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Contemporary Lithic Analysis in the Southeast

Problems, Solutions, and Interpretations

Philip J. Carr, Andrew P. Bradbury, Sarah E. Price, D. Shane Miller, Ashley M. Smallwood, Douglas Sain

Publication Year: 2012

Representing work by a mixture of veterans and a new generation of lithic analysts, Contemporary Lithic Analysis in the Southeast explores fresh ideas while reworking and pushing the limits of traditional methods and hypotheses.
The variability in the southeastern lithic landscape over space and through time makes it a dynamic and challenging region for archaeologists.  Demonstrating a holistic approach and using a variety of methods, this volume aims to derive information regarding prehistoric lifeways from lithic assemblages.
The contributors use data from a wide temporal span and a variety of sites across the Southeast, ranging from Texas to South Carolina and from Florida to Kentucky. Not merely cautionary tales, these case studies demonstrate the necessity of looking beyond the bag of lithic material sitting in the laboratory to address the key questions in the organization of prehistoric lithic technologies.  How do field-collection strategies bias our interpretations? What is therelationship between technological strategies and tool design? How can inferences regarding social and economic strategies be made from lithic assemblages?
William Andrefsky Jr. / Andrew P. Bradbury / Philip J. Carr / CarolynConklin /
D. Randall Cooper / Jason L.Edmonds / Jay D. Franklin / Albert C.Goodyear III /
Joel Hardison / Lucinda M. Langston / D. Shane Miller / George H.Odell /
Charlotte D. Pevny / Tara L. Potts /Sarah E. Price / Douglas Sain / Sarah C.Sherwood /
Ashley M. Smallwood /Paul Thacker

Published by: The University of Alabama Press

Cover Page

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p. C-C

Title Page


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pp. vii-viii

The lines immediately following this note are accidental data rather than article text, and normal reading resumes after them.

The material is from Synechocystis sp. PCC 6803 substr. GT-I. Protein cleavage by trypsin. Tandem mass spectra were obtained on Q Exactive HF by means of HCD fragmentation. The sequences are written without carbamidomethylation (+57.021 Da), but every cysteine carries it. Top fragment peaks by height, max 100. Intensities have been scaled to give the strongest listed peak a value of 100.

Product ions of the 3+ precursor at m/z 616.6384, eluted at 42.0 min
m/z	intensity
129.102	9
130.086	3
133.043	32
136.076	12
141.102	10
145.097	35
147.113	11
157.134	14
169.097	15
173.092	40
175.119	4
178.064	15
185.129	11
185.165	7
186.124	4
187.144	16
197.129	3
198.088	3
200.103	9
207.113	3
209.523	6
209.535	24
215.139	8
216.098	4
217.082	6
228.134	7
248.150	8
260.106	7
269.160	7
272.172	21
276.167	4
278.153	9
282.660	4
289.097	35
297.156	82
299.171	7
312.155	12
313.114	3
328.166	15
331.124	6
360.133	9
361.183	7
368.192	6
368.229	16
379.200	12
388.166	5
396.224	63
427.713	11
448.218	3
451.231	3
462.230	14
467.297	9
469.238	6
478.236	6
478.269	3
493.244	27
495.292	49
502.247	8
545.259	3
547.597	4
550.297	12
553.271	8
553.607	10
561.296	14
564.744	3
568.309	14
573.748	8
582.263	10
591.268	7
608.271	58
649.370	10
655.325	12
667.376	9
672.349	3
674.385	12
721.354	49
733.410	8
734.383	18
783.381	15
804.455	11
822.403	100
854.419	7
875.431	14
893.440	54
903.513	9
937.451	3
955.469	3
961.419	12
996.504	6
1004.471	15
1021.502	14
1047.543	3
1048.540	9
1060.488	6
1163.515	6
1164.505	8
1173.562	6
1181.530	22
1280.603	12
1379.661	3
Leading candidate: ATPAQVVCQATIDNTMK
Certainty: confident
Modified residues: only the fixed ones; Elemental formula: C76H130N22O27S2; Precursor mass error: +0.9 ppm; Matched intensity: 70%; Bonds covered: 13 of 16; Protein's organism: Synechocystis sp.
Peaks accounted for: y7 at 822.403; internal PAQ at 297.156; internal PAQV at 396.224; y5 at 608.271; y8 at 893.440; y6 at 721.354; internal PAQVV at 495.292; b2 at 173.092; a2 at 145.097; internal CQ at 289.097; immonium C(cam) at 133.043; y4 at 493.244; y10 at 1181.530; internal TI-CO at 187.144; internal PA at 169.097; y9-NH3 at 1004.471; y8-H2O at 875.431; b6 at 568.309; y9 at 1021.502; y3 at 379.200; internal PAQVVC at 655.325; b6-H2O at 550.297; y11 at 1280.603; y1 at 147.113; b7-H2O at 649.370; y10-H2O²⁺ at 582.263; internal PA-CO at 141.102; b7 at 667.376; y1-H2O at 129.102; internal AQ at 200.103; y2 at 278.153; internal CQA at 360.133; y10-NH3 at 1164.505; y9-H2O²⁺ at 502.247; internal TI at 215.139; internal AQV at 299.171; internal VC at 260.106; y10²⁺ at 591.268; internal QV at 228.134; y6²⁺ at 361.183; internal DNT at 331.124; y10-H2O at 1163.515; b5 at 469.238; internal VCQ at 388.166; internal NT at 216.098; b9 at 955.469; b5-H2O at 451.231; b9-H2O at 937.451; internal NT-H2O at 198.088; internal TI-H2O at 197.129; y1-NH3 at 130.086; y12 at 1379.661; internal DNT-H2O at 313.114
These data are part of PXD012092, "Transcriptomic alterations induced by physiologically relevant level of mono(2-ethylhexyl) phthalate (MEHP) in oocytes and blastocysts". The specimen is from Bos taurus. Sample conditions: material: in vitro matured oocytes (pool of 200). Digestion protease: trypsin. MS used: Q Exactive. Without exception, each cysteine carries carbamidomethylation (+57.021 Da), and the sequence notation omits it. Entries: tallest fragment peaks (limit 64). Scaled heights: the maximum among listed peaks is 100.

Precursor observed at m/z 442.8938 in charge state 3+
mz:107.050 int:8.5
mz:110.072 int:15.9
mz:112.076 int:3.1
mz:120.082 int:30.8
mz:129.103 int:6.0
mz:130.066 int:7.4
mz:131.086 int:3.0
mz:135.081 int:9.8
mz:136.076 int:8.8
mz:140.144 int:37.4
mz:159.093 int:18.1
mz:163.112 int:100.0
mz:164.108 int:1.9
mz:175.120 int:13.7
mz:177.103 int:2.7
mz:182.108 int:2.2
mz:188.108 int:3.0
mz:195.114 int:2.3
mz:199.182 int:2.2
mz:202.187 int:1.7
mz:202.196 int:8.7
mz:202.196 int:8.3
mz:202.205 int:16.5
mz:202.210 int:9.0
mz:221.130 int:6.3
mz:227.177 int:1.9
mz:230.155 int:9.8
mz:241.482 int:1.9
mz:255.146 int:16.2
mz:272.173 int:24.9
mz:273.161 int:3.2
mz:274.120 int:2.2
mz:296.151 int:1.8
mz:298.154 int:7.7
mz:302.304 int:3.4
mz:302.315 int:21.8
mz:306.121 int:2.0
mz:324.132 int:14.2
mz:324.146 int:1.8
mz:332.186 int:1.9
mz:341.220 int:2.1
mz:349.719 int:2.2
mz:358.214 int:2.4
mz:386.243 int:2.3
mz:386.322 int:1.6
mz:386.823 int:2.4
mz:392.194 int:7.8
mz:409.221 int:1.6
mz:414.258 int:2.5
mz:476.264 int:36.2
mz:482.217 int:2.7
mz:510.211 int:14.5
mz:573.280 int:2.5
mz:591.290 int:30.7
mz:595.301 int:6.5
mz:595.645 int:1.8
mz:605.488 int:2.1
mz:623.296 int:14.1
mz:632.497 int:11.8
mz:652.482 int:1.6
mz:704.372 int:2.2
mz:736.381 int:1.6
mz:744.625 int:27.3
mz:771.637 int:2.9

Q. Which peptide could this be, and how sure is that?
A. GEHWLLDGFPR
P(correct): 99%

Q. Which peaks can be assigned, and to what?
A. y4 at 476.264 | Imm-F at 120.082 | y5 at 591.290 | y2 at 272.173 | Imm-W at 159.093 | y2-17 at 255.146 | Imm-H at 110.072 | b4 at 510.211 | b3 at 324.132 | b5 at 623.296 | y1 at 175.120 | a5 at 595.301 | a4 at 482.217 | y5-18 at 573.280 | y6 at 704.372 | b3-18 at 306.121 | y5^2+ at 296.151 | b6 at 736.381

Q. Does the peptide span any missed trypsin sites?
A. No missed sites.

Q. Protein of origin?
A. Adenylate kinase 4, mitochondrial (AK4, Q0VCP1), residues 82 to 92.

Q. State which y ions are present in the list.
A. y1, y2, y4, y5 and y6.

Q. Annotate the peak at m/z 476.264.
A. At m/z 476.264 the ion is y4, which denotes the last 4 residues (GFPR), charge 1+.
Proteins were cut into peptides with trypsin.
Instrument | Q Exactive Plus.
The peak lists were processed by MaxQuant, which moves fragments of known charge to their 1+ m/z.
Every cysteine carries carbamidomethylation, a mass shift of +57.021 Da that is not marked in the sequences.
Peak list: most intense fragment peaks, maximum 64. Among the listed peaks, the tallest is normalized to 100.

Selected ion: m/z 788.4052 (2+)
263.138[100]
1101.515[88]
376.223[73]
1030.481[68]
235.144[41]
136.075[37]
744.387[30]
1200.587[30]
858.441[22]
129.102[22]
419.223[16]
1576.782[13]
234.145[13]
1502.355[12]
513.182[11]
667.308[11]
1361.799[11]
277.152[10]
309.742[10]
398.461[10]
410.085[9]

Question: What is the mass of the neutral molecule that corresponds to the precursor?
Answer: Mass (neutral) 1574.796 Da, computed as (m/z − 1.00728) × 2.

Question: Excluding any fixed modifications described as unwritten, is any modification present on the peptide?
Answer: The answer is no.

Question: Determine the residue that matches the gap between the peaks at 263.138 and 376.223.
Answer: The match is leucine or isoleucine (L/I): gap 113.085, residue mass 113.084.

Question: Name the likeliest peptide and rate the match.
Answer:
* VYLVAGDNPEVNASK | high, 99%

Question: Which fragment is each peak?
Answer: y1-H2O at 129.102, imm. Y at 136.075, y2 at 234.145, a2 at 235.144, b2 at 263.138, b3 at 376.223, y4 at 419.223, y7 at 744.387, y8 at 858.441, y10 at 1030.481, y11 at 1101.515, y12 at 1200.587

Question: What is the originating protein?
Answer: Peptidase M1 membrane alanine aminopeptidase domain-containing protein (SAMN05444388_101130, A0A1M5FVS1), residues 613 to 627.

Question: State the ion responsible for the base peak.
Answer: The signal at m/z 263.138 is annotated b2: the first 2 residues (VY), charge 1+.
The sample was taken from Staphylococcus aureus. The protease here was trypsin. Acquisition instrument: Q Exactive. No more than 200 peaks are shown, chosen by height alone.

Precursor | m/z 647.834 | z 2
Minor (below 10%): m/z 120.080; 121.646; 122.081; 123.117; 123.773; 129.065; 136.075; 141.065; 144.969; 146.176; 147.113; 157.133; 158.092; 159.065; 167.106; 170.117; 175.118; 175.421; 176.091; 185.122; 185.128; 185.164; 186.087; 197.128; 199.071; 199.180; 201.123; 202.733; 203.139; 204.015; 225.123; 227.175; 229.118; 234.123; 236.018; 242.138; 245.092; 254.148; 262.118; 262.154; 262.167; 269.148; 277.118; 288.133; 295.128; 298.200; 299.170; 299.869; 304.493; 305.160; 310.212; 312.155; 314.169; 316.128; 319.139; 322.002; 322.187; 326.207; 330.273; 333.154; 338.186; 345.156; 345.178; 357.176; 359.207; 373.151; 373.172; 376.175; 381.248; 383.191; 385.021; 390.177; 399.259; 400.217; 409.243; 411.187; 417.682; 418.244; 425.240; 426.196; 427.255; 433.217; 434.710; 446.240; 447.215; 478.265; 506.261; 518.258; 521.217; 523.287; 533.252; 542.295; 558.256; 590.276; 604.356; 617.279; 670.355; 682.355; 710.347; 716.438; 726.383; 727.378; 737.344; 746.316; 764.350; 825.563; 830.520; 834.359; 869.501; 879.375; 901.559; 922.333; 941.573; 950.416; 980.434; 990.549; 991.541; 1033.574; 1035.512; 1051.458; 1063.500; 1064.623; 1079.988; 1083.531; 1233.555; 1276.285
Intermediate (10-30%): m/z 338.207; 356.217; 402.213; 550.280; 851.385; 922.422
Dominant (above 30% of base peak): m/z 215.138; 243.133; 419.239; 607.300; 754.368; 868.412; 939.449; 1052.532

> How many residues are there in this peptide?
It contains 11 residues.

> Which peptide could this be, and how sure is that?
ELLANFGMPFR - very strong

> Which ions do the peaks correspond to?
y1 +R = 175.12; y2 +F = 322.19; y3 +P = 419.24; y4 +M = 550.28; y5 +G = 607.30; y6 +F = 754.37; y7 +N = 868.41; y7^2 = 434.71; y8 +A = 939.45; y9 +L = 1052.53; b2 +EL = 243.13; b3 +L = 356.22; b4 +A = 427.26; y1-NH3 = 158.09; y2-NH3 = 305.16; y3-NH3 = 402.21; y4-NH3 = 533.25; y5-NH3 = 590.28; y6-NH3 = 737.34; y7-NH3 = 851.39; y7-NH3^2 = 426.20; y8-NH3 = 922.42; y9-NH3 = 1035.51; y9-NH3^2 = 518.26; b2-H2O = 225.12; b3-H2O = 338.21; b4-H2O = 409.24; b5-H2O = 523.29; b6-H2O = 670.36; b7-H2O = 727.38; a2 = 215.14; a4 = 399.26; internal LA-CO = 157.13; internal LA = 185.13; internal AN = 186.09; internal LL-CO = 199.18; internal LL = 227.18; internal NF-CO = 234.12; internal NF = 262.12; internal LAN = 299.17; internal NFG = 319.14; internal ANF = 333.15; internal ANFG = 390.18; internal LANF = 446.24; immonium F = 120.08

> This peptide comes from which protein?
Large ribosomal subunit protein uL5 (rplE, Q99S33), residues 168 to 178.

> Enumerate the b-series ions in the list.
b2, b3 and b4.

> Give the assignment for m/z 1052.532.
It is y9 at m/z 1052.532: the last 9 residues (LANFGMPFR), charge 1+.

List of Illustrations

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pp. ix-xiv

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1. Lithic Studies in the Southeast: Retrospective and Future Potential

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pp. 1-12

The southeastern United States, referred to in this volume as the Southeast, has a rich and varied natural landscape. The people who occupied this region for over 10,000 years before European contact were just as culturally rich and variable. One aspect of prehistoric research, often undervalued in the Southeast, is the study of lithic assemblages. More specifically, holistic integrated ...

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2. Omnipresent? We Don’t Recover the Half of It!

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pp. 13-27

A statement celebrating or proudly noting the ubiquity of lithic artifacts is the most common opening sentence to papers, books, and journal articles about this artifact class (e.g., Andrefsky 2009; Bradbury and Carr 2004a; Brown 2001; Cahen et al. 1979; Henry and Odell 1989; Larson and Kornfeld 1997; Odell, ed. 1996). These opening statements are misleading because the sheer size of...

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3. Beyond Stages: Modeling Clovis Biface Production at the Topper Site, South Carolina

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pp. 28-41

In the late eighteenth century, William Henry Holmes (1894) introduced the concept of “stages of production” in the manufacture of stone tools. While the theoretical landscape has changed drastically in the past century, lithic analysts have continued to use this methodological construct (Bleed 2001, 2002), particularly in the southeastern United States (Carr and Bradbury 2000:125–126)....